Researching art tutorials

I was teaching at RISD yesterday, and was able to carve out time to have lunch and dinner with two other RISD faculty. I talked to both of them about my “pie in the sky” idea of creating a show for fine artists which would feature tutorials on techniques and approaches in visual art. Both of them were very encouraging about this idea and it got me thinking that maybe I’m not crazy, and maybe this really is something I should seriously think about pursuing in the near future.

While I enjoy writing my advice column “Ask the Art Professor” for the Huffington Post, I have come to the realization that the format of a written advice column is limited when it comes to the visual arts. Yes, there are endless topics to be discussed, and I do intend to continue the column-but-ultimately to truly drive an idea home it seems like the format for talking about visual art has to be, well, visual.

I’ve been doing some research, trying to get a sense of what has been done before in how-to art shows.  All of the videos I’ve come across have been embarrassingly awful, demonstrating terrible approaches to drawing that offer both cheap shortcuts and incredibly inefficient ways of working. Or, I’ve found a few select documentaries that depict someone who is a contemporary master of an extremely difficult, specialized technique. (for an example, watch this video about engraving) While these documentaries are really great and fascinating, the techniques being shown are so advanced and require such high end facilities that for the average person, the technique is totally inaccessible.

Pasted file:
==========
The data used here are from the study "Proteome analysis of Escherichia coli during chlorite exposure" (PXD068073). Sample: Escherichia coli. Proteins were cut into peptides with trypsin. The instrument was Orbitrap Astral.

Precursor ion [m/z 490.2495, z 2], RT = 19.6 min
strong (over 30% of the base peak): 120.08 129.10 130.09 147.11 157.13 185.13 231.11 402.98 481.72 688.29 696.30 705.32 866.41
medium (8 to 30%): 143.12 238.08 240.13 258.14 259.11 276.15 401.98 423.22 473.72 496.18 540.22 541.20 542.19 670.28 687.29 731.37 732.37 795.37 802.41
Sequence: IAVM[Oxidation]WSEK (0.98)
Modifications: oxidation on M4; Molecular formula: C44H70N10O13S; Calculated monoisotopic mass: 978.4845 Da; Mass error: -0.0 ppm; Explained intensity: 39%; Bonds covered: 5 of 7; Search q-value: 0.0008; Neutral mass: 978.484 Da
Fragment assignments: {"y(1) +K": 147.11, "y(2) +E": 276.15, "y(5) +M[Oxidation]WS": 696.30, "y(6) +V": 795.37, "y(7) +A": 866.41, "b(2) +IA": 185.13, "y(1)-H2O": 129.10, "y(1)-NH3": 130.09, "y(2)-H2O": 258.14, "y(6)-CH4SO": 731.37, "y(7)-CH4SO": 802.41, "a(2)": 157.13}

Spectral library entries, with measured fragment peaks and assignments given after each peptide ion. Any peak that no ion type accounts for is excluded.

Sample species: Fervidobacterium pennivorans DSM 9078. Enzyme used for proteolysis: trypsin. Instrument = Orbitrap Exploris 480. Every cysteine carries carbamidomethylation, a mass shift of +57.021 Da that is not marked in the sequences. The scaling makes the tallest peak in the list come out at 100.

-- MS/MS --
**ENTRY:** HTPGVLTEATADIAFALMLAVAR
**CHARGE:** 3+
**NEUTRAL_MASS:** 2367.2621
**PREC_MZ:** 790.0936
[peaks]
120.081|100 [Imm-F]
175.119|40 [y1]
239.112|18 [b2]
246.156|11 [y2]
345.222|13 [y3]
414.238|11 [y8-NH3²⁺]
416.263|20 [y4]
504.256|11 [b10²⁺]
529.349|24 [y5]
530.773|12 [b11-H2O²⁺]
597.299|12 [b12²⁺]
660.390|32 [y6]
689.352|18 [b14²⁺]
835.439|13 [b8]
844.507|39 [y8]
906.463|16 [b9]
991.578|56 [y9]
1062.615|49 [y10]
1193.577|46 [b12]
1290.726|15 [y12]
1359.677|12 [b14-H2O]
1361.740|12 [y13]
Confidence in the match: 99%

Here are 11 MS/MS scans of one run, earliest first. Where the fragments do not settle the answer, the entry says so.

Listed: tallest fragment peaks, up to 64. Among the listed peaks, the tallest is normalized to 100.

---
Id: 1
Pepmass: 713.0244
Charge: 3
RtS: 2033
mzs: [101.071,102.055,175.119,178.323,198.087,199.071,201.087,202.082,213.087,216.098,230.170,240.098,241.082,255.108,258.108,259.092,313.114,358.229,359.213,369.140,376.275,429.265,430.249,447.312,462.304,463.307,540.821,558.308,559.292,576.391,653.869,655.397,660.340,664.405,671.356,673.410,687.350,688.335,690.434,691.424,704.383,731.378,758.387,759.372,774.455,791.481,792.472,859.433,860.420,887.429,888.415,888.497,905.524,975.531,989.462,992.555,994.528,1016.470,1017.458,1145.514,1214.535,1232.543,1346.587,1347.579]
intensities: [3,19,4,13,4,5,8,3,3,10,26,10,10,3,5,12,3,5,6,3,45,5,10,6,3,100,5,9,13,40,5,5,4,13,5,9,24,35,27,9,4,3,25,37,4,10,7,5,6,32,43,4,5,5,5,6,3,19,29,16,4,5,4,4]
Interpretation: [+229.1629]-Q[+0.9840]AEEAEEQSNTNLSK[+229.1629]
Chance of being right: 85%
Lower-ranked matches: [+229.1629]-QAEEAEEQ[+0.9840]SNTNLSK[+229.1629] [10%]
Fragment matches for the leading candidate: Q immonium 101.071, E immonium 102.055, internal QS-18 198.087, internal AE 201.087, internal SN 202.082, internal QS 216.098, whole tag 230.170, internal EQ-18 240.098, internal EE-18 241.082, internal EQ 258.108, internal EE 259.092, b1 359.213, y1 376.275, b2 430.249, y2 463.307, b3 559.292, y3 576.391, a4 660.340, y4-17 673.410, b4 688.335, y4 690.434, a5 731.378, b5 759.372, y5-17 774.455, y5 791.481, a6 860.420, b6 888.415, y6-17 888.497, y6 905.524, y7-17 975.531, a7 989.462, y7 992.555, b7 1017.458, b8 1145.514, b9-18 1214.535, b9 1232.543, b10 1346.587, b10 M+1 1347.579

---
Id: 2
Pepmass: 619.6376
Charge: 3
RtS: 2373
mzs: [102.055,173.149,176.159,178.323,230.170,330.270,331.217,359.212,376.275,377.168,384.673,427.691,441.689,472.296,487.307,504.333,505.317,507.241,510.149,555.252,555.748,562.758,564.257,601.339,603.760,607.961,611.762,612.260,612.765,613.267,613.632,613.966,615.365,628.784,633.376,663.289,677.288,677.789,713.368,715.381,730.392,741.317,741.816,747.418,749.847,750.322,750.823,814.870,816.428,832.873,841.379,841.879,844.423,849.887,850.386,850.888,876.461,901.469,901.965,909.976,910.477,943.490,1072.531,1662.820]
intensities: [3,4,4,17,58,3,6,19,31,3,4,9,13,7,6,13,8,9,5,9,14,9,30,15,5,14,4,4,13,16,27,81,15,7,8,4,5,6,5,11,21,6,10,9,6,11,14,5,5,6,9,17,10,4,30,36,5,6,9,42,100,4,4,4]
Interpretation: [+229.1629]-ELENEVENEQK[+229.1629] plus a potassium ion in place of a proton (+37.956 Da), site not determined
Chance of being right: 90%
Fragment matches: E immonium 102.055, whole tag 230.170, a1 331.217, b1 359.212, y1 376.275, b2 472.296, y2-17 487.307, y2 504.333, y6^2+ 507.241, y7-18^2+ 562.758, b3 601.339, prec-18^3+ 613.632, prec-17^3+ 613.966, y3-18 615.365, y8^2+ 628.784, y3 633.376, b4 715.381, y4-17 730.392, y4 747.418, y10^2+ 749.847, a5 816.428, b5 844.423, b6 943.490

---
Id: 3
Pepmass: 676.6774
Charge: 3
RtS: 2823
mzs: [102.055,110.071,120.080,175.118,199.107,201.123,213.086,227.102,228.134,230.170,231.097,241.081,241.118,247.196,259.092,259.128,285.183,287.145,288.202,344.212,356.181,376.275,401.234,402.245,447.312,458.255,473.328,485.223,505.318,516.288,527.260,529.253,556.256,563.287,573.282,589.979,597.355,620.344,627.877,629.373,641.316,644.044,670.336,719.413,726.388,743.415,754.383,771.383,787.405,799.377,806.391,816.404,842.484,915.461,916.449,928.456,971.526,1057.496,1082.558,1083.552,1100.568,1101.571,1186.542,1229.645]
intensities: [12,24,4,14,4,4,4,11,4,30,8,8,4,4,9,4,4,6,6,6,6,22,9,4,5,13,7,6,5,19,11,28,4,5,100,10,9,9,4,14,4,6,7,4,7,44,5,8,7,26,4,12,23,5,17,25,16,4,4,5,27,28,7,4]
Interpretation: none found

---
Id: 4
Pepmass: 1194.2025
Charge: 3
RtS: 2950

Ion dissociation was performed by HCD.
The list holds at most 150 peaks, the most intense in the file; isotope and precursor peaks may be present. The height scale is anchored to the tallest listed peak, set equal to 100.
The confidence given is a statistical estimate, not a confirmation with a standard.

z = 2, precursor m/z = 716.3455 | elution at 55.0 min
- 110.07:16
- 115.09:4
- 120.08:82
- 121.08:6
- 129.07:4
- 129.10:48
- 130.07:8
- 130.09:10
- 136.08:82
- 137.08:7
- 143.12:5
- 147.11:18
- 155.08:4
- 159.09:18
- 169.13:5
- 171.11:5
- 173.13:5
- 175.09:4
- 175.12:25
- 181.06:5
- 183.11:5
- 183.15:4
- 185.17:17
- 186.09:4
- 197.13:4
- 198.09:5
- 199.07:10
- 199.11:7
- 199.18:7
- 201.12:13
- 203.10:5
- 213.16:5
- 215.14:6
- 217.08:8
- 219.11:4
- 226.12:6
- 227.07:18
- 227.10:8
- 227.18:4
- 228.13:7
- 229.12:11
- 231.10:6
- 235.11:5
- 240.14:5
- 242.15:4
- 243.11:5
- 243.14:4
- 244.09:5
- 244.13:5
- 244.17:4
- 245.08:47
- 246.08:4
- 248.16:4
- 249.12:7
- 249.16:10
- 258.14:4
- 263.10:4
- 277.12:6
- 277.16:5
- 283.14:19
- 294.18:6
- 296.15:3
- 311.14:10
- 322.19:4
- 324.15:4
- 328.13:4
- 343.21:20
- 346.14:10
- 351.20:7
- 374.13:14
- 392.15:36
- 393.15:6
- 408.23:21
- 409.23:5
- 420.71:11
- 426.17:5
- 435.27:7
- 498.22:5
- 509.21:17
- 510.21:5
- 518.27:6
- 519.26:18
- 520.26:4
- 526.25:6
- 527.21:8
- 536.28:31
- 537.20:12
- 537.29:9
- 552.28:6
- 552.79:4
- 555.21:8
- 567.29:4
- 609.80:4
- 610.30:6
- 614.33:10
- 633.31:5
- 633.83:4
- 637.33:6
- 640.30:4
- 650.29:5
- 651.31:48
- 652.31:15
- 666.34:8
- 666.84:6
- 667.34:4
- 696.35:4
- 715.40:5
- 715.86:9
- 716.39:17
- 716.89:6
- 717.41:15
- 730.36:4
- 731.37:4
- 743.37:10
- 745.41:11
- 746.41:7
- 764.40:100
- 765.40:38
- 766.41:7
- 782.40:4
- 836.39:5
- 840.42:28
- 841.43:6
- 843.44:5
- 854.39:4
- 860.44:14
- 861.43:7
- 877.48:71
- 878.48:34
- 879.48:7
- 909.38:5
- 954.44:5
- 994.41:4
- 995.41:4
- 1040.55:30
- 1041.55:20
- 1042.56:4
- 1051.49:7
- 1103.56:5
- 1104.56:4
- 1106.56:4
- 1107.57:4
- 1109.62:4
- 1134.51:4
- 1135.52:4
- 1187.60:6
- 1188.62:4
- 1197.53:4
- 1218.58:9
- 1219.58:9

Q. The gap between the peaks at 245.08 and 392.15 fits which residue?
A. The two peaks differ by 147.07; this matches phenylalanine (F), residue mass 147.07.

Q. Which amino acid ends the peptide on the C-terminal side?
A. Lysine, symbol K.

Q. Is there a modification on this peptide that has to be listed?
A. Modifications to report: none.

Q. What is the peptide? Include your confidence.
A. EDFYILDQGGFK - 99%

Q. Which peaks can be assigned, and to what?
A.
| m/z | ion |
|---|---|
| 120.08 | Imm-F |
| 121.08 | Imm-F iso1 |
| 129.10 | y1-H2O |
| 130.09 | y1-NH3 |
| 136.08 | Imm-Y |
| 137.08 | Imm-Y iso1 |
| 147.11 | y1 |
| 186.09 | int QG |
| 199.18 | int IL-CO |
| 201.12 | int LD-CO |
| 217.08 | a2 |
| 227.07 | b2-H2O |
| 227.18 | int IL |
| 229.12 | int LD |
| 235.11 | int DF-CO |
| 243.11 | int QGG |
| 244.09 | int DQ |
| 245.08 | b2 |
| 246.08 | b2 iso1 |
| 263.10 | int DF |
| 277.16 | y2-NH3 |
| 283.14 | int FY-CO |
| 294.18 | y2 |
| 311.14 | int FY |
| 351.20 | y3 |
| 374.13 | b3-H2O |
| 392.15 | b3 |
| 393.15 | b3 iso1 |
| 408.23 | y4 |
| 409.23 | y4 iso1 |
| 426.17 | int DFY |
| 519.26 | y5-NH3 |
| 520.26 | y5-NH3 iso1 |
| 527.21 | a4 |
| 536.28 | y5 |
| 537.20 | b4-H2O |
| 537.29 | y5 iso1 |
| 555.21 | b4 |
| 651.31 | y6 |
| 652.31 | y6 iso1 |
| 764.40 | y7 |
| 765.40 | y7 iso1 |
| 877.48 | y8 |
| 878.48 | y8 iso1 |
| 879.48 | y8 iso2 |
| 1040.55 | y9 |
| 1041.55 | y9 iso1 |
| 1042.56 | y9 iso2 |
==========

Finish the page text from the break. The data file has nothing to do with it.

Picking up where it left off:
In thinking about how I might approach this, I’ve been considering cooking shows as an analogy to what I might want to do. I love to cook, and hands down my favorite chef is Jacques Pepin.  I’ve watched his shows and cooked through many of his cookbooks throughout my life. He embodies the perfect balance of accessibility and mastery in his cooking shows. In his demonstrations, he delivers content in a distilled, simple manner that anyone can understand and actually put to practical use.  He provides solid, fundamental ideas but is also extremely detail oriented.  I hate recipes that say “salt and pepper to taste.”  By contrast, Jacques Pepin always tells you precisely how much salt and pepper to put in. Simultaneously, he is undeniably a master chef, and does amazing things that I will never be able to do as a home cook.  (I will never, ever, be able to chop garlic like he does.)

I think there is a void in the fine arts that I could potentially fill, and it’s exciting to think about the possibilities.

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